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Subject Matter Jurisdiction and Abstention in Legal Malpractice actions brought by a Bankruptcy Debtor – Part 3

Permissive Abstention:

Part 1 of this blog series examined a bankruptcy court’s subject matter jurisdiction over a debtor’s legal malpractice claims. See, Part 1.  Part 2 of this blog series focused on mandatory abstention as a consideration in such a malpractice strategy. See, Part 2.  The final part of this blog series will examine permissive abstention as an alternative strategy.

Permissive abstention under 28 U.S.C. § 1334(c)(1) grants bankruptcy courts “broad discretion to abstain from hearing state law claims when appropriate ‘in the interest of justice, or in the interest of comity with state courts or respect for state law.'” Trustmark Nat’l Bank v. Sanford (In re Trimjoist Corp.) 2013 Bankr. Lexis 3080, 2013 WL 3934368 (N.D. Miss.); In re Gober, 100 F.3d at 1206 (citing Wood v. Wood (In re Wood), 825 F.2d 90, 93 (5th Cir. 1987)). Many bankruptcy courts considering permissive abstention have adopted or otherwise applied a twelve-factor test to consider when deciding whether to abstain from hearing state law claims, including:

(1) the effect or lack thereof on the efficient administration of the estate if the Court abstains;

(2) extent to which state law issues predominate over bankruptcy issues;

(3) difficult or unsettled nature of applicable law;

(4) presence of related proceeding commenced in state court or other nonbankruptcy proceeding;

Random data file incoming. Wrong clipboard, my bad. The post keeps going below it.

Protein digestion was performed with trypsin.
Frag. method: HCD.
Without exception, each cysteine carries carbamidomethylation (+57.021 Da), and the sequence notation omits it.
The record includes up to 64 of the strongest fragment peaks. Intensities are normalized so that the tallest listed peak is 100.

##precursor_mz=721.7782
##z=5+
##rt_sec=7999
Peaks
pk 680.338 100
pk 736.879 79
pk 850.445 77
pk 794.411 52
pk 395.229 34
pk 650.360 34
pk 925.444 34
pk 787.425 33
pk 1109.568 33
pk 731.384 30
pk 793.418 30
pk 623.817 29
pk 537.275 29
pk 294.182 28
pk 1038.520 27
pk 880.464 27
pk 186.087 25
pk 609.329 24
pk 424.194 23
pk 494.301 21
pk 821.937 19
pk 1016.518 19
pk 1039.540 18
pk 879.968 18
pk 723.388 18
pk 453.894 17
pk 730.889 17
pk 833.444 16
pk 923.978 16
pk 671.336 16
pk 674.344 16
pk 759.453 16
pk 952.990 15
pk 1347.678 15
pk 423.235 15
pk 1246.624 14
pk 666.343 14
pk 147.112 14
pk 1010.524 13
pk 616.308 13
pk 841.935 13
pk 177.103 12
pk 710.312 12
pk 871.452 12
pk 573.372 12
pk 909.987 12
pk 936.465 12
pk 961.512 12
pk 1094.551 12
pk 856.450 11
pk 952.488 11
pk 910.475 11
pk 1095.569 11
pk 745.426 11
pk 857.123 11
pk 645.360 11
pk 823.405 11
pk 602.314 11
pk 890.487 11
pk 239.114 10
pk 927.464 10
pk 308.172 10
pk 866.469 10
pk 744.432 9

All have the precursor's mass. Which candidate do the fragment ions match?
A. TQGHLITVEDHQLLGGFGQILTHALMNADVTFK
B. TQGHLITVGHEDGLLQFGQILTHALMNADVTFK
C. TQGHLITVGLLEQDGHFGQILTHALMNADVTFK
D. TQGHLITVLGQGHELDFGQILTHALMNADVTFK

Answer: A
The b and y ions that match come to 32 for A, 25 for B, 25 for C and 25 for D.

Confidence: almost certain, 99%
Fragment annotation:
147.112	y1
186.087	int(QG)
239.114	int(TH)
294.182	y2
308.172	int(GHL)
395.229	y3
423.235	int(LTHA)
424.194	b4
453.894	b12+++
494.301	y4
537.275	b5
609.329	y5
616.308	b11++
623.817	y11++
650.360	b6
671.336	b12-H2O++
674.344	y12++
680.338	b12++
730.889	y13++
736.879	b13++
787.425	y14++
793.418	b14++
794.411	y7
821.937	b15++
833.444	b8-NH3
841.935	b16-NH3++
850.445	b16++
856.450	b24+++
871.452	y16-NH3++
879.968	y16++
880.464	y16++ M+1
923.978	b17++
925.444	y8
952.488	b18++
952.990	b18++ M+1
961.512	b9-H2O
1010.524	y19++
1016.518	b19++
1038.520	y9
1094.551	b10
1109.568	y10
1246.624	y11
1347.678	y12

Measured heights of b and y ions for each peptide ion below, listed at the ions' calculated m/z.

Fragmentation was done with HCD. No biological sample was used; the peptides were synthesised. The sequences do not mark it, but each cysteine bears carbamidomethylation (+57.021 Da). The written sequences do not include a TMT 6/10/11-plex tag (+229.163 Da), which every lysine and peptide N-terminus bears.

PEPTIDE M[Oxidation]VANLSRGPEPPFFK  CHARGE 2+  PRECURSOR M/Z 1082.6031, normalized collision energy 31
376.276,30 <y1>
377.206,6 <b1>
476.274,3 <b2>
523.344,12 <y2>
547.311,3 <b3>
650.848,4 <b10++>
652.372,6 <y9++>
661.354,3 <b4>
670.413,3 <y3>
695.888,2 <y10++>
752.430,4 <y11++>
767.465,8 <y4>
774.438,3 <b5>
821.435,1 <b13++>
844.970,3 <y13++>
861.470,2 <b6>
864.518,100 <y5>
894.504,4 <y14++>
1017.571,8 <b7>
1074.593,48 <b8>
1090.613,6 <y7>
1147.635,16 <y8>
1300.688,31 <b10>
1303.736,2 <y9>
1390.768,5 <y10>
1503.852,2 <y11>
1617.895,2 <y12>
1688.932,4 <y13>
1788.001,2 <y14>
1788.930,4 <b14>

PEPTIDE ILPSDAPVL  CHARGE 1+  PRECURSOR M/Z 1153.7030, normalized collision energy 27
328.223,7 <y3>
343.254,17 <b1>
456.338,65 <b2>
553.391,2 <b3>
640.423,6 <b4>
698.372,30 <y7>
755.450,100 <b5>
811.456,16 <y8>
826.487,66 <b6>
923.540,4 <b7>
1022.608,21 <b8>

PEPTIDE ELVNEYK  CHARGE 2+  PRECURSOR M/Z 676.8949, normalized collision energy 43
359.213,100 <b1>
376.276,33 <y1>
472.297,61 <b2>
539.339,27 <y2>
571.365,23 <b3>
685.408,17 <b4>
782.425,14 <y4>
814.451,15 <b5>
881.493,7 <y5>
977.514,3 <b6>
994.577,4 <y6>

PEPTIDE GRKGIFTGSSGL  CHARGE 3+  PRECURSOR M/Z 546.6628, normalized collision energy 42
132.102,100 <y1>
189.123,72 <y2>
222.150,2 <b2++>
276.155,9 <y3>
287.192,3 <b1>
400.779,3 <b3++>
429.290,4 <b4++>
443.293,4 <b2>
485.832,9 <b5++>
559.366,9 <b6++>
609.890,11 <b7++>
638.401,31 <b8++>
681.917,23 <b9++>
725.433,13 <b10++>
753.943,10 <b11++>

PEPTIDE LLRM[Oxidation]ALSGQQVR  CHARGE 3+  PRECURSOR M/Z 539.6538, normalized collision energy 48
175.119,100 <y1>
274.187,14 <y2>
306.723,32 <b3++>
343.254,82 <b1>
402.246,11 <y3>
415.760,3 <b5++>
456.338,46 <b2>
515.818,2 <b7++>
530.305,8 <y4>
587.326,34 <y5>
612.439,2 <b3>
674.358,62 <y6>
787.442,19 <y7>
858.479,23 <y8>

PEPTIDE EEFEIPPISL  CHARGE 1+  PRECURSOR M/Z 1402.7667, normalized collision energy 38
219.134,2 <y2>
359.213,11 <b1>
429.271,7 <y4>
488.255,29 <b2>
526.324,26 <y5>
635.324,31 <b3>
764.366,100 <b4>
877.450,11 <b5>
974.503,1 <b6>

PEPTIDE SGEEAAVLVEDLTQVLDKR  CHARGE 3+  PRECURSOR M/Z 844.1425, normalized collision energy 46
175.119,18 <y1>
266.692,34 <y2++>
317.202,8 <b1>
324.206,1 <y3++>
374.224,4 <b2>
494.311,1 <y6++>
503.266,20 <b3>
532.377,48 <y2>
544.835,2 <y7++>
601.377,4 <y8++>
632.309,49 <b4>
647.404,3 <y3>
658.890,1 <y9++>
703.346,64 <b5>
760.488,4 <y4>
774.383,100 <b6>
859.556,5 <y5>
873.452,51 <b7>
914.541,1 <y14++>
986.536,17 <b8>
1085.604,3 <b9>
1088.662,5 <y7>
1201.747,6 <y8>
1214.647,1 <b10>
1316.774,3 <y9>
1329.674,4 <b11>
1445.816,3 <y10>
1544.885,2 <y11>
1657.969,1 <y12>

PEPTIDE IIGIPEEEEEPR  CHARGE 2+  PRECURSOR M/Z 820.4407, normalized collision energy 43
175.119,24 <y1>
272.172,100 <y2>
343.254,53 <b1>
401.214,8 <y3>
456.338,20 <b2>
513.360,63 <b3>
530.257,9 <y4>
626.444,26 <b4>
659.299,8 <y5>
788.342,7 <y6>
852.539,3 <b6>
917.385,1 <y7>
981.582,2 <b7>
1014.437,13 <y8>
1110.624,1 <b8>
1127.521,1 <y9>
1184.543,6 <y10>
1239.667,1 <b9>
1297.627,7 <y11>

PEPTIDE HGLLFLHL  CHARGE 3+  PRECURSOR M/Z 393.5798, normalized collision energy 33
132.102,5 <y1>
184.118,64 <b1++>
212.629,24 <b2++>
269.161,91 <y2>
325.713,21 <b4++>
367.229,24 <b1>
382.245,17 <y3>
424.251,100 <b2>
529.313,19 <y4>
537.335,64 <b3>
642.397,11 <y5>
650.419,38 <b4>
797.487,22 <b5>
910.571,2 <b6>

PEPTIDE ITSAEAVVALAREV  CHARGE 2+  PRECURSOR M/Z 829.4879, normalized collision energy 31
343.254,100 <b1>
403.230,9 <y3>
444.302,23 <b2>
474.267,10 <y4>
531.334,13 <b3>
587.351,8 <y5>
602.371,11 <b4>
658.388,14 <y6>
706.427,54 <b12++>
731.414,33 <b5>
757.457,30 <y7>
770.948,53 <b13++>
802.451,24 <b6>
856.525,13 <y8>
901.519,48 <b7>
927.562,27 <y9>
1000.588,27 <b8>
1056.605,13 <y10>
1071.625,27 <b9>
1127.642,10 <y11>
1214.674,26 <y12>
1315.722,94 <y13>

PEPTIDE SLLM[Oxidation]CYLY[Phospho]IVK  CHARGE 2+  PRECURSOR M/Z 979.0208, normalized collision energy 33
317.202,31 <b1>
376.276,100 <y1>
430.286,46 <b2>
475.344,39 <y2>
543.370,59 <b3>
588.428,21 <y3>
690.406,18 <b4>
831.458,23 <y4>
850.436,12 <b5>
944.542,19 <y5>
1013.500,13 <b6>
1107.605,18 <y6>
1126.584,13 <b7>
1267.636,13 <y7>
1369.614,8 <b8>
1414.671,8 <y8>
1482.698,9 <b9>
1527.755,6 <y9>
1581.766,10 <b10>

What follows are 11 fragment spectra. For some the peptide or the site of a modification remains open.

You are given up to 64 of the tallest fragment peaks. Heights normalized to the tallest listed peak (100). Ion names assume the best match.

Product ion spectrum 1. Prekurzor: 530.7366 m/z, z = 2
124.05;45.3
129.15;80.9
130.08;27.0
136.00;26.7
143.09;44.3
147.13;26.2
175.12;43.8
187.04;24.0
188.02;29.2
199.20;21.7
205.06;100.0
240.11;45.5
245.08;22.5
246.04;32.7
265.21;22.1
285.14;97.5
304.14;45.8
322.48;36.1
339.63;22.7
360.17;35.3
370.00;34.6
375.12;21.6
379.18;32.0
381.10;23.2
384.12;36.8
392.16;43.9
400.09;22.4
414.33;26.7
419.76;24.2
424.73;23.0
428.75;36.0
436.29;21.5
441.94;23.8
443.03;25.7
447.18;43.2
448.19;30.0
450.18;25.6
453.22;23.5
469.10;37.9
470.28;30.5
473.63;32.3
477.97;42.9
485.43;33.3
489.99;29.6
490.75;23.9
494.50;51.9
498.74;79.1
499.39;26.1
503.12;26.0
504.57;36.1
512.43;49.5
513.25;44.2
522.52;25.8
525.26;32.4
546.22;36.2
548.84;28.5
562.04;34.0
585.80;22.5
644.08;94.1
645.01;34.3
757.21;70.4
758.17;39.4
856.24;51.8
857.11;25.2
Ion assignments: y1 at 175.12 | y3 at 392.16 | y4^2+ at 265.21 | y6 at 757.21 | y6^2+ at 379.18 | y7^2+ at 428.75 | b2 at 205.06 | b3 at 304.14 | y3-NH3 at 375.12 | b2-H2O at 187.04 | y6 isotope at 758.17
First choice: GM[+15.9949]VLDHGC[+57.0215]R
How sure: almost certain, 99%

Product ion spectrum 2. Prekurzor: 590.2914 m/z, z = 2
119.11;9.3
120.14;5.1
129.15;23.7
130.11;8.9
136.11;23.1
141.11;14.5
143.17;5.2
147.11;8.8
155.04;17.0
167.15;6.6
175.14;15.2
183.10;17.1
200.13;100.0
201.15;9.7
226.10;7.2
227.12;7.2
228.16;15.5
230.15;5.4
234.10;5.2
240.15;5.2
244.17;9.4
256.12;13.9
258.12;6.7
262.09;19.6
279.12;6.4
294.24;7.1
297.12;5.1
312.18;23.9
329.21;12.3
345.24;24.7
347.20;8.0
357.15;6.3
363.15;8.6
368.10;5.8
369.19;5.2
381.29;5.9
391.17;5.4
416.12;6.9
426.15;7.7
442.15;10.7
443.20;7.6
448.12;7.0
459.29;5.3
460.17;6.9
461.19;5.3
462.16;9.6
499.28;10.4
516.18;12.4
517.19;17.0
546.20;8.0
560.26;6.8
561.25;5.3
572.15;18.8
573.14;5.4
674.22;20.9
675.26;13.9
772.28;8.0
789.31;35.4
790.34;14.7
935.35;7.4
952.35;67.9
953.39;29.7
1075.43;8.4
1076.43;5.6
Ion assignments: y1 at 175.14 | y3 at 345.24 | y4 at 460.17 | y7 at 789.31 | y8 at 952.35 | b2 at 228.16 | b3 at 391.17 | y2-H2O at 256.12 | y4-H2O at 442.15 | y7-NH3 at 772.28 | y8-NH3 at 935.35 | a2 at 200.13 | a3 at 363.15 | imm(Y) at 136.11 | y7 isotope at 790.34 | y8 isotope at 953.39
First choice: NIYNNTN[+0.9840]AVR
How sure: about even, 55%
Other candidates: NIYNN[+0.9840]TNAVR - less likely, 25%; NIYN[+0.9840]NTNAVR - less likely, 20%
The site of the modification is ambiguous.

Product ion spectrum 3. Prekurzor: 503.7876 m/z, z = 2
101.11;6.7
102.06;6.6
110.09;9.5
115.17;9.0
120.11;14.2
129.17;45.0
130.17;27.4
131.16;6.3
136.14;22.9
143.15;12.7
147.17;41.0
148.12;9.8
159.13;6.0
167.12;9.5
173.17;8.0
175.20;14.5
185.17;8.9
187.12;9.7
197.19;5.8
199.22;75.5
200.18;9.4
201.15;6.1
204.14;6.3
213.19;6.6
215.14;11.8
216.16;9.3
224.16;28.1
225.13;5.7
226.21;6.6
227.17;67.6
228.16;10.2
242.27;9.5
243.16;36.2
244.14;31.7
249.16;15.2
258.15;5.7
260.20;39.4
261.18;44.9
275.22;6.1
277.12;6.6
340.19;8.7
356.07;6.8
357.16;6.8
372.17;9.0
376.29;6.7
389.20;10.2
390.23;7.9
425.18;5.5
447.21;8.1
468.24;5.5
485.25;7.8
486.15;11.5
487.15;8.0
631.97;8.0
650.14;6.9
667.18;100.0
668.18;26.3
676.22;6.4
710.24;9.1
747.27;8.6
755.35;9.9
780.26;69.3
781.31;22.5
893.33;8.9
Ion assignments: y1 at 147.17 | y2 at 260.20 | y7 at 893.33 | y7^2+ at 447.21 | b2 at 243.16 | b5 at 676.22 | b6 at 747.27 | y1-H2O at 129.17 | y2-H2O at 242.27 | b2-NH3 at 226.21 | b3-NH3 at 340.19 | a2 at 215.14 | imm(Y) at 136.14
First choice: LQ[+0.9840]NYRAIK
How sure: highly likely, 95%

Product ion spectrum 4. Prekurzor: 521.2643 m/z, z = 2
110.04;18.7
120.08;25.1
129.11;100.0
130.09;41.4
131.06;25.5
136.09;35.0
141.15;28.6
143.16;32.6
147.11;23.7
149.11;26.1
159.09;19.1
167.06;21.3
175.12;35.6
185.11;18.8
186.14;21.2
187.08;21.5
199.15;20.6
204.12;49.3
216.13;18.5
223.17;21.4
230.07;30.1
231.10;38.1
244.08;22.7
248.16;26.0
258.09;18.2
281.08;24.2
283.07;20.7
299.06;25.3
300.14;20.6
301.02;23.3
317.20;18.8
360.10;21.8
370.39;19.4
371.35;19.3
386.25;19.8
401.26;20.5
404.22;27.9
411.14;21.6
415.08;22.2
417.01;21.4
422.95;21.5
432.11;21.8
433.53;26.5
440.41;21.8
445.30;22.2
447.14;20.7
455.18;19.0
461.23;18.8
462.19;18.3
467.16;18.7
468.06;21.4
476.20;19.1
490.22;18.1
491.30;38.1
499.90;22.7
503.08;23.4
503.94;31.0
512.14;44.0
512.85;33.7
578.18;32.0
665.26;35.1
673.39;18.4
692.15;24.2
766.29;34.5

(5) jurisdictional basis, if any, other than § 1334;

(6) degree of relatedness or remoteness of proceeding to main bankruptcy case;

(7) the substance rather than the form of an asserted core proceeding;

(8) the feasibility of severing state law claims from core bankruptcy matters to allow judgments to be entered in state court with enforcement left to the bankruptcy court;

(9) the burden of the bankruptcy court’s docket;

(10) the likelihood that the commencement of the proceeding in bankruptcy court involves forum shopping by one of the parties;

(11) the existence of a right to a jury trial;

(12) the presence in the proceeding of nondebtor parties;

(13) comity; and

(14) the possibility of prejudice to other parties in the action.

Trustmark Nat’l bank v. Sanford (In re Trimjoist Corp.) 2013 Bankr. LEXIS 3080; 2013 WL 3934368 (N.D. Miss. 2013); Vig v. Indianapolis Life Ins. Co., 336 B.R. 279, 285-86 (S.D. Miss. 2005) (citing Searcy v. Knostman, 155 B.R. 699, 710 (S.D.Miss.1993)). These factors are flexible, and the “relevance and importance will vary with the particular circumstances of each case, and no one factor is necessarily determinative.” Willliams v. Chism, 164 B.R. 735, 737 (N.D. Miss. 1994)(citation omitted).  Application of these factors to the facts of a specific malpractice claim will help evaluate the strengths and weaknesses of an argument for or against permissive abstention.  In the case where the elements of mandatory abstention cannot be satisfied, consideration of the applicable facts under the permissive abstention statute may prove advantageous in directing the legal malpractice claim.


Authored by Paul S. Murphy

Paul Murphy